The absence of livestock waste in streams means farmers did not spread slurry during the closed period, a Teagasc study suggests.
Research from the Teagasc Agricultural Catchments Programme found that there was little evidence of livestock slurry in streams following the end of the ‘closed period’ for slurry spreading from October 15 to mid to end-January, depending on the region.
Mairéad Shore, hydrochemist with the Teagasc Agricultural Catchments Programme, said: “This research finding is based on over four years of detailed data collected in the agricultural catchments during storms when surface runoff is expected, and shows, very precisely, the nutrient concentrations of water flowing out of the catchments.
“Less detailed sampling would likely be insufficient to pick up these patterns as surface runoff tends to be short-lived. The analysis specifically used the relationship between phosphorus and sediment in river outflows and also different forms of nitrogen.”
The study findings suggest farmers either weren’t spreading slurry during the closed period, or were spreading it on the parts of their farms where it was less likely to be washed off.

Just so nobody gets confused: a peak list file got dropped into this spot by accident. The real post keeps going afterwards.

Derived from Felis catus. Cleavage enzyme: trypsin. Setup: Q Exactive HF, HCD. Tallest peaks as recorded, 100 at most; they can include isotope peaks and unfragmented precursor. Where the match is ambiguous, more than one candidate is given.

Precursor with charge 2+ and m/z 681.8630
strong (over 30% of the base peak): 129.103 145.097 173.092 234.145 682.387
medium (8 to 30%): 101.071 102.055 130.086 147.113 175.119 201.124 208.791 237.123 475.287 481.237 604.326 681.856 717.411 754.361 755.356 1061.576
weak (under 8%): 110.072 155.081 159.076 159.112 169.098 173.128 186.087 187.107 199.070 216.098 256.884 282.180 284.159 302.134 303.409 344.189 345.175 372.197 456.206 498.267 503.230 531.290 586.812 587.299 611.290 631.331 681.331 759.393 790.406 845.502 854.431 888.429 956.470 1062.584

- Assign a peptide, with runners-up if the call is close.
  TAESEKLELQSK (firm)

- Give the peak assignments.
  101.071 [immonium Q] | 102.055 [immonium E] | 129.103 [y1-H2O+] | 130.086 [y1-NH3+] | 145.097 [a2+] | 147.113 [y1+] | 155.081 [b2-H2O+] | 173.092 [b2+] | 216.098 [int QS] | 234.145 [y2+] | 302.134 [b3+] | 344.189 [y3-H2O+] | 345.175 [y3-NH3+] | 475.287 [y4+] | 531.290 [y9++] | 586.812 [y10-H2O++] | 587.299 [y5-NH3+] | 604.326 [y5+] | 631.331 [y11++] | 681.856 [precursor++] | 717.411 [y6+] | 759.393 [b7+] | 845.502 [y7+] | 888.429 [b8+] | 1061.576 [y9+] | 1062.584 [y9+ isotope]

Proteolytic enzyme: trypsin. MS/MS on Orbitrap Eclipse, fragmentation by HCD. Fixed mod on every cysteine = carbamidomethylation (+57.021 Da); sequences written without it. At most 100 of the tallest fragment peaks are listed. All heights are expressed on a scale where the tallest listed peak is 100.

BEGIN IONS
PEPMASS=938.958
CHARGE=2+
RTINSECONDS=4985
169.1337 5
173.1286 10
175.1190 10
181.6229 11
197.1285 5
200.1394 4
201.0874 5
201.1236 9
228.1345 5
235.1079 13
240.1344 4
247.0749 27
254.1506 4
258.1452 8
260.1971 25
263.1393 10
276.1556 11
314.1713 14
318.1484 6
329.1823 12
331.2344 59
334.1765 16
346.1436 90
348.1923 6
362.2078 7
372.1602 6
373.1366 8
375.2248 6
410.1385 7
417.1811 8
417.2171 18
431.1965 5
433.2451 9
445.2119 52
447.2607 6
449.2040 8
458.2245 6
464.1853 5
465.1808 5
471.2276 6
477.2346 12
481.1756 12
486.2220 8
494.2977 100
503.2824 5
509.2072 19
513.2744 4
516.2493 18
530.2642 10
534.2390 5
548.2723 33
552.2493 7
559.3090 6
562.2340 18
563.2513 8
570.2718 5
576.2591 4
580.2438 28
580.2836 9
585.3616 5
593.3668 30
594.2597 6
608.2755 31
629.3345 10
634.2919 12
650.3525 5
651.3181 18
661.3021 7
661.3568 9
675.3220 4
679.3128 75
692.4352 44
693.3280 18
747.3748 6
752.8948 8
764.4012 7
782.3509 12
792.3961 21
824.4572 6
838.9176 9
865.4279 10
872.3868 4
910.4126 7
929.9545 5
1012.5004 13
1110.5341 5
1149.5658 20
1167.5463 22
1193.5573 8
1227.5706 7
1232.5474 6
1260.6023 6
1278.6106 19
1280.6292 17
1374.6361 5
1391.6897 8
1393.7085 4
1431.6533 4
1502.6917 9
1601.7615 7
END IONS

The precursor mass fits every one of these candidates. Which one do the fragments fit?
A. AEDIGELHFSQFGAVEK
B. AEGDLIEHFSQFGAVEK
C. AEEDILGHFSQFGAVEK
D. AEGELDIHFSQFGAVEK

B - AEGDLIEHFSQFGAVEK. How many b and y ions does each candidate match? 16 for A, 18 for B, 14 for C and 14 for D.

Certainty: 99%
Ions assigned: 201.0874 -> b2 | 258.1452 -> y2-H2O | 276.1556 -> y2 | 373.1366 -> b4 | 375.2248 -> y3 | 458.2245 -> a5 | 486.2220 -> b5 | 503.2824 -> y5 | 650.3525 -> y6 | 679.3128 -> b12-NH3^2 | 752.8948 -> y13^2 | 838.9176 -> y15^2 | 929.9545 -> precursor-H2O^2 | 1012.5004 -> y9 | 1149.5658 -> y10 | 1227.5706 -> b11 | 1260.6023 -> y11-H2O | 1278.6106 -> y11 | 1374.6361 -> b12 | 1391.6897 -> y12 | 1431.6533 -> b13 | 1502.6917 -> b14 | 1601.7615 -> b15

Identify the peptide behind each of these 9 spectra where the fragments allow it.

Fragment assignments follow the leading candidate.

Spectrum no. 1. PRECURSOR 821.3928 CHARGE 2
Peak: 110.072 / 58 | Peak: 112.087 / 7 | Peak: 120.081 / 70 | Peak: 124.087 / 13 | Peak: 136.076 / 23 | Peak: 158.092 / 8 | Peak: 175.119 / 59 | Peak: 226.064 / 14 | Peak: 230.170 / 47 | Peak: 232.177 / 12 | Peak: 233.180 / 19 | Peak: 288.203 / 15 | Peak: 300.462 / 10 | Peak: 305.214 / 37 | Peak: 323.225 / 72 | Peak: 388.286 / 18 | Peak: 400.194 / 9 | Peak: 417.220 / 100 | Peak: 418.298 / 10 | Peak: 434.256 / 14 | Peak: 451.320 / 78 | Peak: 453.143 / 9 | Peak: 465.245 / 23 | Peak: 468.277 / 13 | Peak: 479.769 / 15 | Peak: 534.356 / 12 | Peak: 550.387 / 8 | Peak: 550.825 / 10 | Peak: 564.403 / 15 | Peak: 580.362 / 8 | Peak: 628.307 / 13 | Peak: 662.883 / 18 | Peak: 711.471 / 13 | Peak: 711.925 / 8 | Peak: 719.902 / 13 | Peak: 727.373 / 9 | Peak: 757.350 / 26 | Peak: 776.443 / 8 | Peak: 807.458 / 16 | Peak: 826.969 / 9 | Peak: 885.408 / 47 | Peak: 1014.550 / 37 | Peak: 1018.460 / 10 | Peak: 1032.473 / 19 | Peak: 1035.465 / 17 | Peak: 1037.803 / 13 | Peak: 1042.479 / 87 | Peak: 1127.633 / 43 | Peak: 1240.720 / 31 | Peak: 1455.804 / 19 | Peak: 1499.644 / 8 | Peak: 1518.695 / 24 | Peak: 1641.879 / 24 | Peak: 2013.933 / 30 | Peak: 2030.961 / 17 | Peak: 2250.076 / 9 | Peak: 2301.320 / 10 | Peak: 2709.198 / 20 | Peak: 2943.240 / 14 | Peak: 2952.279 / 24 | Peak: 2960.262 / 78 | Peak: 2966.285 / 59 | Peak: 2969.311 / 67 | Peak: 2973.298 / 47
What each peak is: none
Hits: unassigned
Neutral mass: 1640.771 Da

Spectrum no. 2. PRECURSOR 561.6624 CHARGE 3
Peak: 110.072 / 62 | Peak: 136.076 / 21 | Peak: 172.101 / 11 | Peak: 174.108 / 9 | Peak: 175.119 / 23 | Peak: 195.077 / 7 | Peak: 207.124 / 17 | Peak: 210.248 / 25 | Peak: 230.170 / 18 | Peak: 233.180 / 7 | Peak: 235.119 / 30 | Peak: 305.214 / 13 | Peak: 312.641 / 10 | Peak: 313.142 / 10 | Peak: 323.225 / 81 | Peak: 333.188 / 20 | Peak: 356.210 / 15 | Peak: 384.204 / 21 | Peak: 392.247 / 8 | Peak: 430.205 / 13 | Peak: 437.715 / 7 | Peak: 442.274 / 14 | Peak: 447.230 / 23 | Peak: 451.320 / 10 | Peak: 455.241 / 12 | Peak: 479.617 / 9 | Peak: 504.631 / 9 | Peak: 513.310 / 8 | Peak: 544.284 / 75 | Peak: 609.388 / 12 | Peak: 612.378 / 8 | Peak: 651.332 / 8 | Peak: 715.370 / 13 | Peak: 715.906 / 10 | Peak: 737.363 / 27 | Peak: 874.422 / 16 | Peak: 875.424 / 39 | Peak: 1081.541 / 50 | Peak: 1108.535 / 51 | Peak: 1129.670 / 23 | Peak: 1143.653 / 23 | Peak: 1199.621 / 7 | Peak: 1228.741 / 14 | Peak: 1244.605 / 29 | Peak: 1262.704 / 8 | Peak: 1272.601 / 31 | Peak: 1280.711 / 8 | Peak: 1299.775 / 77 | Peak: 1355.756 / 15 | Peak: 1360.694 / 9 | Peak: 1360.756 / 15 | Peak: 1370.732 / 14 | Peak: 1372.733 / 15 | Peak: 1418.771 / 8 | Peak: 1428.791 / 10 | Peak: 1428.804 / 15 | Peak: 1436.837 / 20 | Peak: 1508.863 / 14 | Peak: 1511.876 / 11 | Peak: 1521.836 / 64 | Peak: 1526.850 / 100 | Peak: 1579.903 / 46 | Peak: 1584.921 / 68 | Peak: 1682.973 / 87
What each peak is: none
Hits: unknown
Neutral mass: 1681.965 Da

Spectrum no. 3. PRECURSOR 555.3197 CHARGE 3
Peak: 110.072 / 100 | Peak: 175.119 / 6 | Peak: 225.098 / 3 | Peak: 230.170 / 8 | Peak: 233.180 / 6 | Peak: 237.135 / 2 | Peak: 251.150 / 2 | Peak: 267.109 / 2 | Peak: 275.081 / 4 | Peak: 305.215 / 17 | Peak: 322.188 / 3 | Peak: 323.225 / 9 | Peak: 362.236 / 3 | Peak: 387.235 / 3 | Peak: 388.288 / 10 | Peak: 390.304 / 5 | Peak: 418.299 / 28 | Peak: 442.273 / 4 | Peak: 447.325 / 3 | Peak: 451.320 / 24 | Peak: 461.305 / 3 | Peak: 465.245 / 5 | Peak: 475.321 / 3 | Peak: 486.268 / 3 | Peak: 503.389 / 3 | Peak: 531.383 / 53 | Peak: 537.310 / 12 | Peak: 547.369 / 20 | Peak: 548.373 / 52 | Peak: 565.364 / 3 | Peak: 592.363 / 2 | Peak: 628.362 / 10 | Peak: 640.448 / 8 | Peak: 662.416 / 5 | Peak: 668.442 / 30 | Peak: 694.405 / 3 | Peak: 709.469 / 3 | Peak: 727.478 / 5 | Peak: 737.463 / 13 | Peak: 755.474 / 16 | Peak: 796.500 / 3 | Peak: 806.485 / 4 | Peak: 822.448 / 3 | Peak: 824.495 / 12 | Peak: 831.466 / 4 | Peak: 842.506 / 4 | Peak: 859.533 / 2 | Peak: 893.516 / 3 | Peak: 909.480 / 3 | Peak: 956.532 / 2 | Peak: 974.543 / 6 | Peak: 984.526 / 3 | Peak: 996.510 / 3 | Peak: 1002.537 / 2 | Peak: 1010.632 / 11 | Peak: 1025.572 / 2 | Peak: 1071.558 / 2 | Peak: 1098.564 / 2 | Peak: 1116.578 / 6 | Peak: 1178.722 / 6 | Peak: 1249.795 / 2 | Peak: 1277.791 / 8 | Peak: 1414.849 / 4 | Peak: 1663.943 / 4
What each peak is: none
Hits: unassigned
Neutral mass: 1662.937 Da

There were, however, some signals of livestock slurry in runoff at the start of the closed period, in some of the studied catchments. This occurred when early autumn storms quickly followed the last few days of the ‘open period’.
These signals were also found during the particularly wet summer of 2012, when soils were wet and storms coincided with normal summer slurry spreading.
There was also evidence of other nutrient losses during the closed period and the analysis suggested these were from residual soil sources rather than slurry.
This shows the potential for nutrients that were spread in earlier years, or even decades, to be lost to water now, and into the future.
Farmers can reduce nutrient losses in soils in wetter periods by managing livestock manures in the growing season, said Teagasc experts.
© Irish Examiner Ltd. All rights reserved